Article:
Today I announce the plans for a very exciting, ambitious new project, that I have been working on for some time: the making of a long international documentary about climate change. The documentary will be in English (yes, although my English is not bad, I will take speaking lessons) and hopefully we will manage to get it into cinemas worldwide and on television in many countries.

The preliminary title of the documentary is: The Untold Story of Climate Change.

Background
Some time ago I was approached by Dutch journalist Daan de Wit (author of several Dutch books). He wanted to brainstorm with me about a “climate documentary”. A few weeks later he came back and said: “You should have a role in this documentary because you have been following the climate debate for so long.” So we sat together and drafted a first plan. Then we came in touch with one of the most successful Dutch film producers, San Fu Maltha (he produced the film Black Book in 2006). Slowly he also became excited about the project. We are still looking for a director. He/she should ideally be a native speaker of English.

Today we launch the plan for the documentary and we also start our first crowdfunding campaign.

We are open for suggestions, about the preliminary description of the documentary, about the places to visit, about candidates for becoming the director of this film and about the crowdfunding. Below follows a summary document about the documentary.

Please share this article in your network and consider to support our plan with a donation at our crowdfunding page. There is a second crowdfunding page at the more known GoFundMe website.
In case you would like to make a one time contribution, Dutch readers can also use the donation button on this website and pay with Ideal. In that case please mention “the untold story” in the remark field.
If you want to donate in a tax friendly way, please contact me through the contact field.

The Untold Story of Climate Change
According to many voices climate change is the biggest threat for humanity in the coming century. More droughts, more floods, rising sea levels, more hurricanes, more heatwaves, more wildfires, crop failures, famines, more malaria, millions of climate refugees, species extinction. The Great Barrier Reef will be gone by mid-century. Messages like these reach us almost on a daily basis. Scientists, NGOs, politicians, even big multinationals share a concern for the future of our climate. Everybody (including oil companies) seems to agree that greenhouse gases are to blame.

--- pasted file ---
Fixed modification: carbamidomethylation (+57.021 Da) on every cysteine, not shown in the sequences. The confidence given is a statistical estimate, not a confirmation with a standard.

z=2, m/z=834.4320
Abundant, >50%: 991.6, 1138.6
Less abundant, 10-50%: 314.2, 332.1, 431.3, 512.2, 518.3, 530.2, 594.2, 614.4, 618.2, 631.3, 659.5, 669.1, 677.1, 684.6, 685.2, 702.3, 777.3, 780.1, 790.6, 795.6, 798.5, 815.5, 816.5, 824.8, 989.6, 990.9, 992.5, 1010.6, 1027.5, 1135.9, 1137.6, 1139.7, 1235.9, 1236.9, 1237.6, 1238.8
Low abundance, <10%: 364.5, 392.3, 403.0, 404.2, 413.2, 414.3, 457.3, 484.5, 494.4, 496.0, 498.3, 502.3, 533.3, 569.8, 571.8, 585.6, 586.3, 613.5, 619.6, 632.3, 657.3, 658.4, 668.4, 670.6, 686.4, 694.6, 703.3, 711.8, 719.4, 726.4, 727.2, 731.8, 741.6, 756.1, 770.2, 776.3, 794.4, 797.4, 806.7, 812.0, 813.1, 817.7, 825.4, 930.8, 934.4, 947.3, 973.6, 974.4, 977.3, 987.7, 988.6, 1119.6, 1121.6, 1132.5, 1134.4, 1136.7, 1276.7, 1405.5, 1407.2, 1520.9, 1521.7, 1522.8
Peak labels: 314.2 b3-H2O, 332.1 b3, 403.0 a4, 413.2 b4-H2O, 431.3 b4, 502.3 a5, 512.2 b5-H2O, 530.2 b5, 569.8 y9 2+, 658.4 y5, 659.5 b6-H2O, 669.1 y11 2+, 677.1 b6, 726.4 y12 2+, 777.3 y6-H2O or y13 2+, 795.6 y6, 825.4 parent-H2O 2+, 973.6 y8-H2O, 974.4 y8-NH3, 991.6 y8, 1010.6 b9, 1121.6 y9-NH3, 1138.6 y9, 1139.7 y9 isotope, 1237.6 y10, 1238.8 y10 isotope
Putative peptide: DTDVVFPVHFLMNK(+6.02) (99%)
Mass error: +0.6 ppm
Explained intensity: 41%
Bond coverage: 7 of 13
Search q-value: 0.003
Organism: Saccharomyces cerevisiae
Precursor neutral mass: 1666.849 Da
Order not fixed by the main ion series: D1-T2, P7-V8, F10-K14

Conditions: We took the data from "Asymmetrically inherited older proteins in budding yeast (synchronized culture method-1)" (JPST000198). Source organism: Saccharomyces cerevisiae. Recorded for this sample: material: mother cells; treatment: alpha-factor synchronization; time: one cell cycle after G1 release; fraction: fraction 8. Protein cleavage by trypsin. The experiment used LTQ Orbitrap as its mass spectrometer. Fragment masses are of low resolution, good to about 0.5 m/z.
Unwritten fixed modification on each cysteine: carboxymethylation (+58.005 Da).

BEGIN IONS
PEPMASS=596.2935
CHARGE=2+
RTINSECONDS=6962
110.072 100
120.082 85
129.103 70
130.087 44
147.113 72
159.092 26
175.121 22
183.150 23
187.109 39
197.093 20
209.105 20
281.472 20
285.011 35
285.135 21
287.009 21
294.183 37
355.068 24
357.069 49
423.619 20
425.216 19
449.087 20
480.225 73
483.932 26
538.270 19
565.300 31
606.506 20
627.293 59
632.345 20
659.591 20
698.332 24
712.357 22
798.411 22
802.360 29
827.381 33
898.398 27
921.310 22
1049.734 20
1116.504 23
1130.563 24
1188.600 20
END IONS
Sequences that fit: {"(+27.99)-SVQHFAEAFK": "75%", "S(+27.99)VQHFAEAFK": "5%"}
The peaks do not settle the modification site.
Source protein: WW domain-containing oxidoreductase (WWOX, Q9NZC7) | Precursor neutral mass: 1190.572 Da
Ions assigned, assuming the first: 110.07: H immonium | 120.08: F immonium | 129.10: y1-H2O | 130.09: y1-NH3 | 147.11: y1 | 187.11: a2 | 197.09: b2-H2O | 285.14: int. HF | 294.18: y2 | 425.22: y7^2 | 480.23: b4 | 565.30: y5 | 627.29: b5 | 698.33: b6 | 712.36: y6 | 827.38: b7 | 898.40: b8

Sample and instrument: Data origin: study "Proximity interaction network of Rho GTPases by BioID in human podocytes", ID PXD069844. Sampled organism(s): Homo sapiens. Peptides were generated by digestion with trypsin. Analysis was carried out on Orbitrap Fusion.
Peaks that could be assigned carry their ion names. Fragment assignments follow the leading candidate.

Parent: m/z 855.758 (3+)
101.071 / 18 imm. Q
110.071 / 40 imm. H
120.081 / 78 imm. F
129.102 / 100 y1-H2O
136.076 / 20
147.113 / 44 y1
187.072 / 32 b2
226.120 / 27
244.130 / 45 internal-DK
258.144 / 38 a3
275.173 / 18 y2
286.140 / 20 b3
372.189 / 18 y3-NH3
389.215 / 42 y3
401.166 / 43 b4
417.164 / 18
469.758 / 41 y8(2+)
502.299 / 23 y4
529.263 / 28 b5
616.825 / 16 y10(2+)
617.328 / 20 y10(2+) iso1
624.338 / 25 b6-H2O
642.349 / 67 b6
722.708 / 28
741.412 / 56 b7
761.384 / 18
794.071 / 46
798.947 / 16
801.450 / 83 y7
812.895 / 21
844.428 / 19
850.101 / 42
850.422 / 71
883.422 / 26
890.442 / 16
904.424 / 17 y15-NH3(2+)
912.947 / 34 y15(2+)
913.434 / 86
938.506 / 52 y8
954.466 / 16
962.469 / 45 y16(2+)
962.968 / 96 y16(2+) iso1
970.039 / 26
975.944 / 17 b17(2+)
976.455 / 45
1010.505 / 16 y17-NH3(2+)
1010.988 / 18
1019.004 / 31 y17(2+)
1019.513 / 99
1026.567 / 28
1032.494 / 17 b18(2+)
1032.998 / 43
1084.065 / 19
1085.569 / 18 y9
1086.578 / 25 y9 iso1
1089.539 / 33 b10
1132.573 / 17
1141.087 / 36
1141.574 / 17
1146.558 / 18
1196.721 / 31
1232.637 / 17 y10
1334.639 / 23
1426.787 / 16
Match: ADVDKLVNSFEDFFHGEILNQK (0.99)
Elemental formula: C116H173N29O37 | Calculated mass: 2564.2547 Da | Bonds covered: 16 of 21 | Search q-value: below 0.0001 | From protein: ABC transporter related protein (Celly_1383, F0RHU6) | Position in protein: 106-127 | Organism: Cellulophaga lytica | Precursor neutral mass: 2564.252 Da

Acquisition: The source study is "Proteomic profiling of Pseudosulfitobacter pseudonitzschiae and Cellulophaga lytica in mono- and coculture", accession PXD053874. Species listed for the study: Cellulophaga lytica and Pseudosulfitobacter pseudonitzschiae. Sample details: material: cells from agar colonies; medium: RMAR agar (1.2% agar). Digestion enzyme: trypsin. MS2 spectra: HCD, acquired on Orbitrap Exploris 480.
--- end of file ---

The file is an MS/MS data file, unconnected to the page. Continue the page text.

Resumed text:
But are these claims true?

This documentary follows Dutch science journalist Marcel Crok on his visits to some of the places on earth that are associated with climate change. Along the way, he will investigate the central claims surrounding climate change. Is the climate really getting more extreme? Are many parts of the world already suffering from (global) climate change or do other more local factors dominate? What policy would benefit (local) people most?

By asking these recurring questions and by interviewing scientists with relevant expertise, the documentary asks some of the vital questions surrounding climate change. Is the climate changing and how unique are these changes in a historical context? Are the current changes happening fast? What is the evidence that the changes are caused by CO2? Is the effect of CO2 large or small? How much warming will we get in the future? Is this a problem? Is the climate getting more extreme? Is sea level rising at an accelerated rate? What can we do about climate change? Does it make sense to try to mitigate it? Or could the cure (climate policy) be worse than the disease (climate change itself)?